He is called Henry.

Tuesday, May 13, 2014

Pop Culture Frenzy, Round 26

Welcome once again to Pop Culture Frenzy.  On to our question.

A Maine teenager was walking in a Florida park and decided to take a picture.  His first inclination was, naturally, to take a selfie.  Then he noticed a squirrel sitting on a nearby rail.  The teenager shoved his face up to the squirrel and snapped his selfie. 

What happened next?

The squirrel demanded payment for use of his image?
Hostmaster:  incorrect.
The picture has gone viral, raising awareness of the
need for conservation of the
squirrel's habitat?
Hostmaster:  incorrect.
The squirrel yelled for help. 
A bunch of his friends came and
wrestled the teenager to the ground.
They took his wallet and ran up
a tree.  Then they
chattered and taunted the kid by
tossing each item from the wallet on
his head?
Hostmaster:  incorrect.
A hawk swooped down and snatched the
 cell phone from the kid's hand.
  The hawk flew to a nearby swamp
and dropped the phone
into the water.  An
alligator then swallowed
the phone?
Hostmaster:  incorrect.
Nobody wins this round.
Here's what happened.
After the teenager snapped
 the picture, the squirrel leaped
on him and crawled
under his shirt.  The teenager
threw himself on the ground,
drop and roll style.  All the
while, the teenager's mother
 took video.  Finally, the
squirrel escaped
and fled. 


Wednesday, May 7, 2014

Red-winged Blackbird

Red-winged Blackbirds are found throughout the United States and much of Canada.  They are roughly the same size as a Robin.  RwB have black plumage with a red patch bordered in yellow on each shoulder.  The plumage of the female RwB is brown with lighter streaks and a hint of red on each shoulder.

In early spring, the males fly to their breeding grounds to stake out a territory.  A couple weeks later, the females arrive.  Typically, one male attracts three females to his territory.

Favored habitats of the Red-winged Blackbird are ponds, open fields, marches, shorelines.  The female builds a nest in thick vegetation, in shrubs or among reeds and grasses.  She weaves grasses to make the nest, located about 3-8 feet off the ground.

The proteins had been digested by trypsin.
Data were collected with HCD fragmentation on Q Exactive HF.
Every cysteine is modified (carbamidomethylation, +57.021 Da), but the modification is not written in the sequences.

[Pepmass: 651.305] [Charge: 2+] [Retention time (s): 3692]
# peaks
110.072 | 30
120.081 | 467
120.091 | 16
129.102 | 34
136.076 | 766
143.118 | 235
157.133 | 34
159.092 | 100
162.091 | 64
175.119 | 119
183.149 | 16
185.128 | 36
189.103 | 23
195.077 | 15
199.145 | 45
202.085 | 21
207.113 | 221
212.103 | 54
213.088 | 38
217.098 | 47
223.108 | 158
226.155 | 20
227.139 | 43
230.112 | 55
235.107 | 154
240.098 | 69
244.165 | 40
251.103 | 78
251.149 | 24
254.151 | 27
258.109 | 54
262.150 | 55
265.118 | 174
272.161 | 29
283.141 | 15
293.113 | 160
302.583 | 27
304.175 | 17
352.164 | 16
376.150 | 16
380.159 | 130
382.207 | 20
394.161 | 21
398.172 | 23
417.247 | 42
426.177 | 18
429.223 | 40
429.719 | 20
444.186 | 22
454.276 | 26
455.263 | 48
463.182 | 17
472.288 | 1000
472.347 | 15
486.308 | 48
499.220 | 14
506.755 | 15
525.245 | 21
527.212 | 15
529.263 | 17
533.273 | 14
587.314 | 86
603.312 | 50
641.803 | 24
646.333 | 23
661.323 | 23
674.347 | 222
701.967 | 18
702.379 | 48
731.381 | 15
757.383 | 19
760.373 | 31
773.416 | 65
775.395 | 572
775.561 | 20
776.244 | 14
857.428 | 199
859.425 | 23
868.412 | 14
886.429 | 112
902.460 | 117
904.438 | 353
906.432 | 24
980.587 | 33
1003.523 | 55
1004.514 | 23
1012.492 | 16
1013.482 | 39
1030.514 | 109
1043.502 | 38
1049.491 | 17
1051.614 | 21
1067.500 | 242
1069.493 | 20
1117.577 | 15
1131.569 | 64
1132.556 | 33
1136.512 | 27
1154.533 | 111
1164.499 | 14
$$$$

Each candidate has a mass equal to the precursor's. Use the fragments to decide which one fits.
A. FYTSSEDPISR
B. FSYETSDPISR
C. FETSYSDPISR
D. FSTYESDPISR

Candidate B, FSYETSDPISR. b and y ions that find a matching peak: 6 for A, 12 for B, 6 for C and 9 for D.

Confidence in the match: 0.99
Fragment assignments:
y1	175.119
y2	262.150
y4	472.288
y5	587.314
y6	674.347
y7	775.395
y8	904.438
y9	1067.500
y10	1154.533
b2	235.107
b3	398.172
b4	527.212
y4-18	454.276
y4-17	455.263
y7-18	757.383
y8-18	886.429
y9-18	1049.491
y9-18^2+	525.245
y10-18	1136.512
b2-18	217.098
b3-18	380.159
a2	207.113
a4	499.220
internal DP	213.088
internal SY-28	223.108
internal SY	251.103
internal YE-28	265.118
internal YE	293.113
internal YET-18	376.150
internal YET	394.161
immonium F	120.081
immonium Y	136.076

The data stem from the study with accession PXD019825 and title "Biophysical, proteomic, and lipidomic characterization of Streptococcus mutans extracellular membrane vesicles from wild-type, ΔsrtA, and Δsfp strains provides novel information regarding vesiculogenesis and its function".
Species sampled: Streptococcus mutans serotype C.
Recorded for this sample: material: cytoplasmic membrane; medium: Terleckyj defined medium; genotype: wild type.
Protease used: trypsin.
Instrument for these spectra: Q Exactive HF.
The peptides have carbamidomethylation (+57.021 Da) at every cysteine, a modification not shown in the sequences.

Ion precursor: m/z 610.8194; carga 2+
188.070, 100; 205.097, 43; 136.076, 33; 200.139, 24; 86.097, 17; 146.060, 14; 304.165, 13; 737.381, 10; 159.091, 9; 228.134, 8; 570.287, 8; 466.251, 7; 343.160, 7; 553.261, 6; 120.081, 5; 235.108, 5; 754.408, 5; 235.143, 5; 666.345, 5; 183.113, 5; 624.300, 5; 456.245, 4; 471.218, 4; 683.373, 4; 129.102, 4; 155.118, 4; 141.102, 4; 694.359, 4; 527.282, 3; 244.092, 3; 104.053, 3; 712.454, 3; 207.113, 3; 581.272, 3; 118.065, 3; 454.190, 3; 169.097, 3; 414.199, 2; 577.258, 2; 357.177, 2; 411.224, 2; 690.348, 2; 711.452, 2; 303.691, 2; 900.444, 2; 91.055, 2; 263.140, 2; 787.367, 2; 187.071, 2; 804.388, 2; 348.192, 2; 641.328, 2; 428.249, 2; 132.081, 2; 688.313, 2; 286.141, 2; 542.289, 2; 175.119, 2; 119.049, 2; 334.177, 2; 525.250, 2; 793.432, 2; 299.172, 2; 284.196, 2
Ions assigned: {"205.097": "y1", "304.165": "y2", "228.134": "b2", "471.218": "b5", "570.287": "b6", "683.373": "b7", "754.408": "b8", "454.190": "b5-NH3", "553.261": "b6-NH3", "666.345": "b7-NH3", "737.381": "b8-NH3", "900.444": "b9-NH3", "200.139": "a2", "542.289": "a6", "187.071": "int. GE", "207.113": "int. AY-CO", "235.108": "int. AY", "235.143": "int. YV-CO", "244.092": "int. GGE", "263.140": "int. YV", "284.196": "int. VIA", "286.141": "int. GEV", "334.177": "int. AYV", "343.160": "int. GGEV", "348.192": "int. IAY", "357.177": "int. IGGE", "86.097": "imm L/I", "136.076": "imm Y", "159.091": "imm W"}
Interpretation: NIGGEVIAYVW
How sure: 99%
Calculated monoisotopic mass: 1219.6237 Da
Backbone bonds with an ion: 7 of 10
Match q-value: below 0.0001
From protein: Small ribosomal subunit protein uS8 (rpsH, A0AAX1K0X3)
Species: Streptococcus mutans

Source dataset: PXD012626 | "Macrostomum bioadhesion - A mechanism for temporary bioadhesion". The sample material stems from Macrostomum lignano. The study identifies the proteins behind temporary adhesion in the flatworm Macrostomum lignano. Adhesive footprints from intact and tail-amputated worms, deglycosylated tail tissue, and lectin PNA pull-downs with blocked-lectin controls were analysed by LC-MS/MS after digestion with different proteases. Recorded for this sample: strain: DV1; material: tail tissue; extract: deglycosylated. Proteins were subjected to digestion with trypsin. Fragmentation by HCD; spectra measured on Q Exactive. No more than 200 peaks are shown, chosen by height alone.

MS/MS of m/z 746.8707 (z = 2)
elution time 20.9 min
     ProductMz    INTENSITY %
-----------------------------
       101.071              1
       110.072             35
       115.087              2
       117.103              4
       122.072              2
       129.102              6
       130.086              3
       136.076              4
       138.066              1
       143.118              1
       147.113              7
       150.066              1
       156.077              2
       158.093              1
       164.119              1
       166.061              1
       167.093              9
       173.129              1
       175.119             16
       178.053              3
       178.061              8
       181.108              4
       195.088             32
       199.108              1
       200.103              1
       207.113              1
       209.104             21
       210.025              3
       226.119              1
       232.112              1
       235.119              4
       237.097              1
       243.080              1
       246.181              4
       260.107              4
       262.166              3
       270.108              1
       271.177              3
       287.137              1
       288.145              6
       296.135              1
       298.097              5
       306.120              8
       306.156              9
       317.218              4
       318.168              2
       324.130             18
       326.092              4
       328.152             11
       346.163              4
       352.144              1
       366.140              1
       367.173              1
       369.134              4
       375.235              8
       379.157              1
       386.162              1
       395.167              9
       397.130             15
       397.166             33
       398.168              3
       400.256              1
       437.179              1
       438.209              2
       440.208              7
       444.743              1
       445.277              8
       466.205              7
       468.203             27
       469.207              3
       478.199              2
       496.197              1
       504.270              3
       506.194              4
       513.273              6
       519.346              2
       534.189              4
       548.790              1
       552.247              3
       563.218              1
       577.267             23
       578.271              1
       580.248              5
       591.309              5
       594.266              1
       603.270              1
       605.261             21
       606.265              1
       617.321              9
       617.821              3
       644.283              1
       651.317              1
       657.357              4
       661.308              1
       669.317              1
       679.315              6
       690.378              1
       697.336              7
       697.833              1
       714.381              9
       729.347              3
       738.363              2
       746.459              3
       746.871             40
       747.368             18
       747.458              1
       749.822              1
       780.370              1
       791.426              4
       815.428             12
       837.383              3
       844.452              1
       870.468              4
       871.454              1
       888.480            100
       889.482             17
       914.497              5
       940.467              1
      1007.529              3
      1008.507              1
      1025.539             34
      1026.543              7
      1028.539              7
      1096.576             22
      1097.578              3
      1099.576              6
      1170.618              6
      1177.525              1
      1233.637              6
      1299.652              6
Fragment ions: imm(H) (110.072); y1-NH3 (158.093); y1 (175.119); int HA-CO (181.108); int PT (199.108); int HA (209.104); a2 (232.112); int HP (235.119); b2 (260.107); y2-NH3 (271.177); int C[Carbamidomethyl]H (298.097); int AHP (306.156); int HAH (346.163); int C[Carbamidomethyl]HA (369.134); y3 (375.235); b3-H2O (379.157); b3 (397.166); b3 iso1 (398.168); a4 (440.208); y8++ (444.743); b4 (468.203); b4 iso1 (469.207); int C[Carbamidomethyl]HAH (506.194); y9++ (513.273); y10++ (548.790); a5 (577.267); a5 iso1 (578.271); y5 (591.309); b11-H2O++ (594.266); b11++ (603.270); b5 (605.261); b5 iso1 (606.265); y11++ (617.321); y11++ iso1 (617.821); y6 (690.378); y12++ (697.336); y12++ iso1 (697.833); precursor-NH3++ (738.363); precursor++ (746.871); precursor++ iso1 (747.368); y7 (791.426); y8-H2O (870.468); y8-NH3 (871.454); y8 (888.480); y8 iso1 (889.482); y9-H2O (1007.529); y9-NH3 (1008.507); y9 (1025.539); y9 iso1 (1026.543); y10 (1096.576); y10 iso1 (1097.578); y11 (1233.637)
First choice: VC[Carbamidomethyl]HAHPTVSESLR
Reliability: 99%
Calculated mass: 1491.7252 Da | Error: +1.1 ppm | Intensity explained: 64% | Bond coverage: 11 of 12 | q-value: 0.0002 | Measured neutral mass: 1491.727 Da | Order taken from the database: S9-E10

The female does all the incubation and most of the nestling feeding.  Once the youngsters are fledged the male helps out with feeding.  RwB eat bugs, seeds and plants, especially aquatic plants.

Both parents guard the nest and surrounding area.  They can be quite aggressive about it too, as anyone who has ever wandered remotely near a RwB nest can attest.  Their main predators are Crows.  Sometimes males will join forces to chase away a Crow.

Some Red-wing Blackbird Facts

-  broods per year (females):  1

-  eggs per brood:  3-5

-  incubation:  11 days

-  nestling: 11 days

-  fledgling:  7-10 days

-  length:  7-9.5 inches

-  wingspan:  12-15.5 inches

Around September the birds molt.  Around October large flocks gather, usually segregated by sex,  sometimes along with Grackles and Cowbirds, fly south to their winter territory.

A Red-winged Blackbird dive bombing your head is worth two in a bush.

Tuesday, April 22, 2014

Seeing Pearl

Pearl's patterns have changed in recent weeks.  She spends more time on the floor of the cage than she used to.  She has not been seen swinging on the swing in quite a while.  She rarely uses the perches.

Leonard and Pearl

What can it mean?  She doesn't seem ill.  She is eating and drinking and bathing.  No puffed up feathers or lethargy.  When there is a bit of fresh food clothes-pinned to the wall of the cage, Pearl finds it, eats it.  She and Leonard still groom each other, they continue to spend nights nestled in their grit cup. 

Wait a minute!  Her eyes look different.  There is a cast.  That glow of light present in the eye of a bird does not move as Pearl moves.  There is instead, a small dull circle on each of her eyes.  Great balls of illumination!  Could it be that Pearl is blind?!

Now, didn't I read somewhere that light pigmented Society (aka Bengalese) Finches are prone to blindness?  Let's see now, according to Northwest Bengalese Finches it is a misconception that albinos have eye problems.  They do however, have trouble with bright light due to lack of pigment in the eye- albinos have pink eyes.  Very interesting, but Pearl has black eyes.  She is not albino. 

Again, according to this Bengalese breeder, it IS true that white birds, particularly white pieds with fawn ancestry, tend to have eye problems as they get older.  They tend to get cataracts.  Pearl is a white bird, is she a pied of fawn ancestry?  The only way to find out would be to breed her and look at her offspring.  We won't be doing that.  Pearl is an old gal with cataracts.

It's OK.  Pearl will be just fine. Leonard is there for her.